Menstrual hygiene among adolescent school girls - Zambia
Lahme, A.M. & Stern, R. (2017). Factors that affect menstrual hygiene among adolescent
schoolgirls: a case study from Mongu District, Zambia.
Women's Reproductive Health, 4(3): 198-211.
http://dx.oi.org/10.1080/23293691.2017.1388718
Factors that affect menstrual hygiene among adolescent schoolgirls:
a case study from Mongu District, Zambia
Anne Mutunda Lahme and Ruth Stern
Abstract
Menstruation is both a public health concern that requires hygienic management and a
human rights issue that demands dignity and health. We conducted six focus groups with 51
respondents from three secondary schools in Mongu District, Western Province, in Zambia
to explore factors that influence adolescent girls’ understanding, experiences, and practices
of menstrual hygiene. Thematic content analysis was used to identify multiple interrelated
problems that stem from (1) culture and traditional practices, (2) inadequate accurate health
information, and (3) poverty-related conditions. The girls faced menstruation-related
inconveniences, bullying and humiliation, stress, infections, poor school attendance and
performance, and dropped out of school. Policy recommendations are included.
Menstruation is a normal biological process, central to the reproductive health of post-
menarchal girls and women. It is also a public health issue that requires basic prerequisites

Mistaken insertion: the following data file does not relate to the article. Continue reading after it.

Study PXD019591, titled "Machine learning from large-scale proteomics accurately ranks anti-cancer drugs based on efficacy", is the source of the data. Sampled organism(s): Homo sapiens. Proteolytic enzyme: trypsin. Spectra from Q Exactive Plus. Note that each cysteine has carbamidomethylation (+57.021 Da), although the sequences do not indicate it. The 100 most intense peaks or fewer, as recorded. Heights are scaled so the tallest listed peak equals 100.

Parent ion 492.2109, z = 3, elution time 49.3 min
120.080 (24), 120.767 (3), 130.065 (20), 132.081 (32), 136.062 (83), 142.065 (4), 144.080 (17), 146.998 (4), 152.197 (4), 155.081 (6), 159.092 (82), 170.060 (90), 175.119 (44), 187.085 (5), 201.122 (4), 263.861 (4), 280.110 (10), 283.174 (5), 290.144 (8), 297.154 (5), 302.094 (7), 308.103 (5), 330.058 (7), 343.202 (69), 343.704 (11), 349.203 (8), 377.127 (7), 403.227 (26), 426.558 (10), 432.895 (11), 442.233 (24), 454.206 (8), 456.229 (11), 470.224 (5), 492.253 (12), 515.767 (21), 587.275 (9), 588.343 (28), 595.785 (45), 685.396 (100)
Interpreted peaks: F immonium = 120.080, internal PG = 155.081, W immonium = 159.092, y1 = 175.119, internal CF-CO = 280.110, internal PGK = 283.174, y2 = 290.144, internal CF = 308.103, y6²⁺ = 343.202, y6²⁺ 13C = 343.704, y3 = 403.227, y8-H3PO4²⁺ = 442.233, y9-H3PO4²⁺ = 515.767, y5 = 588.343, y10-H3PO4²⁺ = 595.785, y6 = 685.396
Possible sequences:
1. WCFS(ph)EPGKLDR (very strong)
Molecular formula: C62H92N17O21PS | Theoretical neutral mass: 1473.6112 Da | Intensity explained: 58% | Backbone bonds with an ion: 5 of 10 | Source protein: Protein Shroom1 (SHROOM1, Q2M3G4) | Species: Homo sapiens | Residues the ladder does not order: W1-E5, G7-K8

(e.g., appropriate absorbents, reliable access to water, sanitation) to manage it hygienically.
Further, menstruation is a health rights issue, insofar as every person has the right to manage
her menses in a dignified and healthy manner, free of insult or mistreatment.
Menstruating women are protected by multiple human rights laws and norms. The Universal
Declaration of Human Rights, for example, states that “all human beings are born free and
equal in dignity and rights” (UN, 1948). This norm protects people from any form of ill
treatment or abuse, whether social, mental, or physical. Zambia is one of the signatory
countries. The concept of a right to health has been enumerated in several international
agreements. These include the International Covenant on Economic, Social, and Cultural
Rights (UN, 1976), the Convention on the Elimination of all Forms of Discrimination
Against Women (UN, 1979), and the Convention on the Rights of the Child (UN, 1989). The
right to health includes the economic, social, and cultural conditions required to attain a
universal minimum standard of well-being. The right to menstruation-related hygiene falls
under the right to health. The UN General Assembly has declared access to clean drinking
water and sanitation a human right and has noted that water is a prerequisite to the
fulfillment of all other human rights (UN, 2010). Sanitation pertains closely to the ability of
schoolgirls to manage their menses in a healthy and dignified manner. The African Charter on
the Rights and Welfare of the Child similarly requires the protection of childrens rights;
University of the Western Cape Research Repository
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